After I added and PaperDisk to the Physical World Connection list and gave a
brief summary I got a chance to hear their story told by CEO Thomas Antognini.
The company tells their story, I highlighted the points I found of interest.
As a company, Cobblestone Software regards itself as the true pioneer of the concept of hyperlinking the physical world using bar codes.
Cobblestone was incorporated in March of 1995, and, to the best of our knowledge, is, by a good distance, the first company formed with print-to-digital-world as its express goal, where a key part of that concept was print-to-internet. As early as 1996, in a paper and presentation delivered at a US Postal Service conference, we had described our revolutionary concept of hyperlinking the world of printed media, and more generally the physical world, to the web and other resources. It is, so far as we are aware, the first such public description of this powerful idea.
Cobblestone's licensed its technology to Mitigo (formed in 2001), which, we believe, was the first company formed to target the camera phone print-to-internet market. As many pioneering companies do, Mitigo essentially ran out of money before the market could develop -- but Cobblestone now retains full rights to our technology in this market.
Cobblestone has also been targeting "data heavy" applications -- that is, applications that require a great deal of information to be stored on paper. For example, Cobblestone has licensed its technology to DeLaRue, the premier passport company in the world, for use in SecureIDs, encoding biometric information in a barcode of many kilobytes. It has worked in the past at some length with Kodak, and is also now working with other major companies in other industries.
Cobblestone, at this stage, is deliberating whether or not to enter on its own into the mobile market, to license its IP and technology, or to sell its assets in this area.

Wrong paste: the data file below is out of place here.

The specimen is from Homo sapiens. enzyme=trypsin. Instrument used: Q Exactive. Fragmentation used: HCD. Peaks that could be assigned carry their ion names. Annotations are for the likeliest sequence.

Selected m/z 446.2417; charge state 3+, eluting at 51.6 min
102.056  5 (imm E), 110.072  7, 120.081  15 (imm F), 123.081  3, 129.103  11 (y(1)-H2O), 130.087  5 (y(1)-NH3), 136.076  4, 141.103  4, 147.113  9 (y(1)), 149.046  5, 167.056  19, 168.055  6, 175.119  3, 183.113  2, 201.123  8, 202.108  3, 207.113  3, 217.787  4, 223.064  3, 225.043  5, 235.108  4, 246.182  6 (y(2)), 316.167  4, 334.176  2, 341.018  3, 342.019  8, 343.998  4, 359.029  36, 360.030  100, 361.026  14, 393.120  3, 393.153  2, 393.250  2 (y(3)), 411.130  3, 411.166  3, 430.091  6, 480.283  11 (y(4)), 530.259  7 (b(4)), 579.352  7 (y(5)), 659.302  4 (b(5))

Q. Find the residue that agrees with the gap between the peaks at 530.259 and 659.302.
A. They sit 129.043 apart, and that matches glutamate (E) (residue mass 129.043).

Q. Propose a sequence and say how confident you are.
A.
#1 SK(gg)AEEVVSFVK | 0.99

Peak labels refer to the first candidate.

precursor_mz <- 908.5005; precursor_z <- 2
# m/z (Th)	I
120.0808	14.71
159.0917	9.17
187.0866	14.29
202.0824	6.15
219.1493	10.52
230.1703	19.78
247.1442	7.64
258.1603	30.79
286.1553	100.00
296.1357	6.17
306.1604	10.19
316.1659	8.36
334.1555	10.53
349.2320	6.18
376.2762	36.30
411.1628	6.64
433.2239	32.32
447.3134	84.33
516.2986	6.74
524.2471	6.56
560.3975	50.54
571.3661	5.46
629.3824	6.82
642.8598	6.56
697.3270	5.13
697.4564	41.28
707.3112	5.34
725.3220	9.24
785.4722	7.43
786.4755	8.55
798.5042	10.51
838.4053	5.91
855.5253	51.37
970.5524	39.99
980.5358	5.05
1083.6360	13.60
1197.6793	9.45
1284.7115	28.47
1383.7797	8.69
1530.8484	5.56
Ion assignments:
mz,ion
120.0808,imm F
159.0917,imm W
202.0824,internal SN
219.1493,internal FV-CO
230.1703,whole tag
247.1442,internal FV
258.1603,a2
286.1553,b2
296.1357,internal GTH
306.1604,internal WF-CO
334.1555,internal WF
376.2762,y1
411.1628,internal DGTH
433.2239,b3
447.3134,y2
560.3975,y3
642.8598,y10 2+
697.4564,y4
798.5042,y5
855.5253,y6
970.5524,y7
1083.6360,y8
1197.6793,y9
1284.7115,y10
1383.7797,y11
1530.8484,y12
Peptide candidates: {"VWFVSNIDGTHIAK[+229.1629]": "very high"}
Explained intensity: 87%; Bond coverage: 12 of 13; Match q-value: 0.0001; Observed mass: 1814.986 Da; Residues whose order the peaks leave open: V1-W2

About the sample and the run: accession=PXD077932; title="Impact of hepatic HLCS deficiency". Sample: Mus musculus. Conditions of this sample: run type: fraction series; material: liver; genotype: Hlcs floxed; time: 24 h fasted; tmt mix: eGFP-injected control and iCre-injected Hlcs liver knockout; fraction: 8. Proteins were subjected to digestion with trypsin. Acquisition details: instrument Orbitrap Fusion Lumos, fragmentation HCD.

We've developed technology that works robustly on a large variety of camera phones, and can in principle work on ANY camera phone, no matter its optics. We have versions that work on the Smartphone, but also on the Nokia 6680, 3650, and 7650. On the Nokia phones, for example, we have implemented an API that would allow people pretty much to encode, on a desktop, whatever they may want into a code, and then decode that code on the phone to do whatever they may choose to do.
Cobblestone has already been granted three basic patents 6,098,882, 6,176,427, and 6,820,807, and has a number of others still in progress.
One of these patents, 6,820,807, clearly covers the basic concept of using bar codes as physical world hyperlinks, a breadth that is unsurprising given our own priority as the pioneering company in this space. In fact, for example, here are the first two claims of the patent:
1. A method of accessing data comprising: producing digital instructions for accessing data, formatting into a pattern the series of digital data values representing said digital instructions for accessing data, distributing the pattern of formatted digital data, decoding the pattern of formatted digital data, and activating the digital instructions for accessing data, whereby the data is accessed.
2. The method of accessing data of claim 1 wherein said digital instructions for accessing data consists of hyperlinks to information extraneous to said formatted digital data.
While interpreting claims is always a tricky business, and must be understood in the light of the description, it's pretty obvious that on its face these claims would comprehend, at minimum, ANY use of bar codes as hyperlinks to the digital world, the web most obviously; even the term, "hyperlink", is used explicitly. And the description in the patent itself, along with the descriptions in our other patent applications, makes it quite evident that the generalized notion of hyperlinking the physical world to the web, and more generally the digital world, was being clearly envisioned.
Cobblestone's emphasis was on 2D codes from its inception, because we believed that, over time, 2D codes would inevitably win the technology war as imagers became cheaper and more powerful. In fact, this has clearly proven to be true in the mobile market among others: any camera phone very naturally can handle our 2D code, but typically requires special macro, or add-on, lenses to do standard 1D codes; moreover, for new consumer applications, our 2D code requires vastly less space.
So not only was Cobblestone the first company out with the concept of print-to-internet, it was first to recognize the crucial role of 2D codes in the emerging market. We believe that our IP backing up our concept is very strong, and the early priority dates should allow us full freedom to pursue this market, or to so enable anyone to whom we may sell or license the technology and IP.